Bulletins

The FTC is now probing Meta's Oculus acquisition as part of antitrust investigation

The company formerly known as Facebook acquired the headset maker in 2014. It now dominates the VR market.

Oculus Quest 2 against a green background
Image: Facebook/Protocol

The U.S. Federal Trade Commission is now investigating Meta's acquisition of virtual reality headset maker Oculus VR in 2014 for potential antitrust violations, Bloomberg reported on Friday, as part of the FTC's broader probe of the social networking giant over its history of buying fast-growing startups to squash potential competition.


The FTC last year filed an antitrust lawsuit against the company, formerly known as Facebook, over its acquisition practices, including its purchase of Instagram and WhatsApp. That lawsuit was initially dismissed, but this week a judge ruled it should go forward. A revised suit overseen by FTC chair Lisa Khan sharpened the FTC's argument against Meta and narrowed in on the markets the agency accuses the company of monopolizing.

Now, the agency has begun interviewing VR developers over how Meta's Oculus Store treats third-party app makers and whether the company prioritizes its own software and prices its headsets to undercut competition. Meta's brand of wireless headsets and its software marketplace and platform are pillars of its new metaverse ambitions, as the company sees virtual apps and games as a lucrative future for the internet once it evolves beyond the mobile web.

Through the Oculus brand, which the company has begun phasing out in favor of using its new metaverse-themed branding, Meta has acquired several successful VR game makers and also now dominates the VR hardware market with more than 75% of global headset sales, Bloomberg reports.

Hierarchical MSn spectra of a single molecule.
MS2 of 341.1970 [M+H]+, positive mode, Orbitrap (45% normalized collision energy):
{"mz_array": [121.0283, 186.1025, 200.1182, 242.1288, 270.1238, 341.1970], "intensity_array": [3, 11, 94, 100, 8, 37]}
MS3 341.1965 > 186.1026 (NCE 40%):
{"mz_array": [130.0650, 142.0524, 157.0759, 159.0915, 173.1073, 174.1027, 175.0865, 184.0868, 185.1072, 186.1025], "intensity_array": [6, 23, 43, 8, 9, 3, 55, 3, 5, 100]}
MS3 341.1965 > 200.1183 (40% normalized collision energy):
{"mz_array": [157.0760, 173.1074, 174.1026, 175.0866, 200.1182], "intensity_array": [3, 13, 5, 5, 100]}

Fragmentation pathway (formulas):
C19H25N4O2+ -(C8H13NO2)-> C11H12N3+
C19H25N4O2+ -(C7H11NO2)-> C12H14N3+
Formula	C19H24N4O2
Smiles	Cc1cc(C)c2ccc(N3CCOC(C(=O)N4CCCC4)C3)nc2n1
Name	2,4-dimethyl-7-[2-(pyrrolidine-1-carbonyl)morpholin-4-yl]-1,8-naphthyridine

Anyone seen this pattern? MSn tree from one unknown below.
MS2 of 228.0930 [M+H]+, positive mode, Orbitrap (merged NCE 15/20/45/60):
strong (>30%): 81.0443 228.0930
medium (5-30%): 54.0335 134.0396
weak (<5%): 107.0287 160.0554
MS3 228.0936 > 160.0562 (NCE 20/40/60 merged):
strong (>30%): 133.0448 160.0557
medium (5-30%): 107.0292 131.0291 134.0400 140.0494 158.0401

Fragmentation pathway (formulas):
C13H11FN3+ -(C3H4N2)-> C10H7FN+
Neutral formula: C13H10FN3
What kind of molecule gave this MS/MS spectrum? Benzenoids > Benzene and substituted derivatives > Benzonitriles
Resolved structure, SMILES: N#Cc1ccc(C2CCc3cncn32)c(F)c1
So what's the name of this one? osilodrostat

The FTC, in conjunction with state agencies in New York, Tennessee and North Carolina, is now probing these activities for antitrust violations, seeking to establish whether Meta's acquisition history, software marketplace policies or pricing strategy may be harming competition in the VR market.

Like Apple and Google, Meta firmly controls what kinds of apps are sold on the Oculus Store and takes a 30% cut of most sales and has often released new features and apps that come into direct competition with the products of third-party developers, some of whom have complained to investigators that their businesses were crushed by Oculus' tactics.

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The CFPB said it has terminated a sandbox deal that gave earned wage access provider Payactiv “temporary safe harbor from liability” under key lending regulations.

The CFPB granted Payactiv “special regulatory treatment” in December 2020 to offer “earned wage access” products that would allow employees to obtain wages they already earned before payday.

Payactiv gets paid back through a payroll deduction from the employee’s next paycheck. The company makes money through fees.

The CFPB said it had informed Payactiv early this month that it was “considering terminating the approval order in light of certain public statements the company made wrongly suggesting a CFPB endorsement of its products.”

The company requested that the CFPB end the sandbox order after notifying the agency that it planned to modify its product fee model, the CFPB said.

The move underlined the CFPB’s increasingly critical view of sandbox deals that the agency said “proved to be ineffective.”

Safwan Shah, Payactiv's founder and CEO, is credited with coining the term "earned wage access," which has been criticized by consumer advocates as being potentially predatory, especially when it comes to workers who don’t make much money.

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Correction: This story has been updated to correct the spelling of Payactiv's name. This story was updated June 30, 2022.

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